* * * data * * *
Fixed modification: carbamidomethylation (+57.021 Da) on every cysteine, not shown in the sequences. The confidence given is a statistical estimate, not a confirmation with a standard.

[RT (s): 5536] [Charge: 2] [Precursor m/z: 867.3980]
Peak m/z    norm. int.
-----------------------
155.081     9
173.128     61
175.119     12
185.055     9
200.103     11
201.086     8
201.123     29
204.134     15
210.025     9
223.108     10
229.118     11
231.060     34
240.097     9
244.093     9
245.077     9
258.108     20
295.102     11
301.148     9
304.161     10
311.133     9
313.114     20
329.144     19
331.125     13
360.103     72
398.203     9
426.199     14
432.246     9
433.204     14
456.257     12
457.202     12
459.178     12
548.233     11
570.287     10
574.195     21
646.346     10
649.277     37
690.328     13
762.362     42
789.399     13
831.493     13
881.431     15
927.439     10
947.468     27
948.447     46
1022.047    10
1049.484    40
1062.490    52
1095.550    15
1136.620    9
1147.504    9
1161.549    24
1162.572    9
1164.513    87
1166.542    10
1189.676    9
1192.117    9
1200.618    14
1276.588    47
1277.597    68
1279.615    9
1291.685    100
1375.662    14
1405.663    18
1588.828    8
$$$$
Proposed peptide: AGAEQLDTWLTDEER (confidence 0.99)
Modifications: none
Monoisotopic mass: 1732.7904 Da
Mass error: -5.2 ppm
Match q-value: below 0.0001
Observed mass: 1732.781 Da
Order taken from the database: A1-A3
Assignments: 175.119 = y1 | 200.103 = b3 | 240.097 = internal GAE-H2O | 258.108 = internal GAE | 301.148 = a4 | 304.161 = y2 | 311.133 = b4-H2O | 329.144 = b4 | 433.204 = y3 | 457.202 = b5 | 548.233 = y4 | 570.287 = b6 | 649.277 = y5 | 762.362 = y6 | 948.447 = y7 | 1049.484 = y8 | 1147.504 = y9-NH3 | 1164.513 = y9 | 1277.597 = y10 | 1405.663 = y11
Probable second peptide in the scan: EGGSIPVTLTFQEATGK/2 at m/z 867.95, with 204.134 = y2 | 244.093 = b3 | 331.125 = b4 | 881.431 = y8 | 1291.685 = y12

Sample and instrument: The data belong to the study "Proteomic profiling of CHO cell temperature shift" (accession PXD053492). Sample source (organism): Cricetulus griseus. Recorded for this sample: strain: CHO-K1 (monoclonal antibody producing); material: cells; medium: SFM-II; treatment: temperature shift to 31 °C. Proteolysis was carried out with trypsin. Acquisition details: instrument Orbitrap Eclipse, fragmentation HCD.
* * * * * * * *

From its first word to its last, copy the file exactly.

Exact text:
Fixed modification: carbamidomethylation (+57.021 Da) on every cysteine, not shown in the sequences. The confidence given is a statistical estimate, not a confirmation with a standard.

[RT (s): 5536] [Charge: 2] [Precursor m/z: 867.3980]
Peak m/z    norm. int.
-----------------------
155.081     9
173.128     61
175.119     12
185.055     9
200.103     11
201.086     8
201.123     29
204.134     15
210.025     9
223.108     10
229.118     11
231.060     34
240.097     9
244.093     9
245.077     9
258.108     20
295.102     11
301.148     9
304.161     10
311.133     9
313.114     20
329.144     19
331.125     13
360.103     72
398.203     9
426.199     14
432.246     9
433.204     14
456.257     12
457.202     12
459.178     12
548.233     11
570.287     10
574.195     21
646.346     10
649.277     37
690.328     13
762.362     42
789.399     13
831.493     13
881.431     15
927.439     10
947.468     27
948.447     46
1022.047    10
1049.484    40
1062.490    52
1095.550    15
1136.620    9
1147.504    9
1161.549    24
1162.572    9
1164.513    87
1166.542    10
1189.676    9
1192.117    9
1200.618    14
1276.588    47
1277.597    68
1279.615    9
1291.685    100
1375.662    14
1405.663    18
1588.828    8
$$$$
Proposed peptide: AGAEQLDTWLTDEER (confidence 0.99)
Modifications: none
Monoisotopic mass: 1732.7904 Da
Mass error: -5.2 ppm
Match q-value: below 0.0001
Observed mass: 1732.781 Da
Order taken from the database: A1-A3
Assignments: 175.119 = y1 | 200.103 = b3 | 240.097 = internal GAE-H2O | 258.108 = internal GAE | 301.148 = a4 | 304.161 = y2 | 311.133 = b4-H2O | 329.144 = b4 | 433.204 = y3 | 457.202 = b5 | 548.233 = y4 | 570.287 = b6 | 649.277 = y5 | 762.362 = y6 | 948.447 = y7 | 1049.484 = y8 | 1147.504 = y9-NH3 | 1164.513 = y9 | 1277.597 = y10 | 1405.663 = y11
Probable second peptide in the scan: EGGSIPVTLTFQEATGK/2 at m/z 867.95, with 204.134 = y2 | 244.093 = b3 | 331.125 = b4 | 881.431 = y8 | 1291.685 = y12

Sample and instrument: The data belong to the study "Proteomic profiling of CHO cell temperature shift" (accession PXD053492). Sample source (organism): Cricetulus griseus. Recorded for this sample: strain: CHO-K1 (monoclonal antibody producing); material: cells; medium: SFM-II; treatment: temperature shift to 31 °C. Proteolysis was carried out with trypsin. Acquisition details: instrument Orbitrap Eclipse, fragmentation HCD.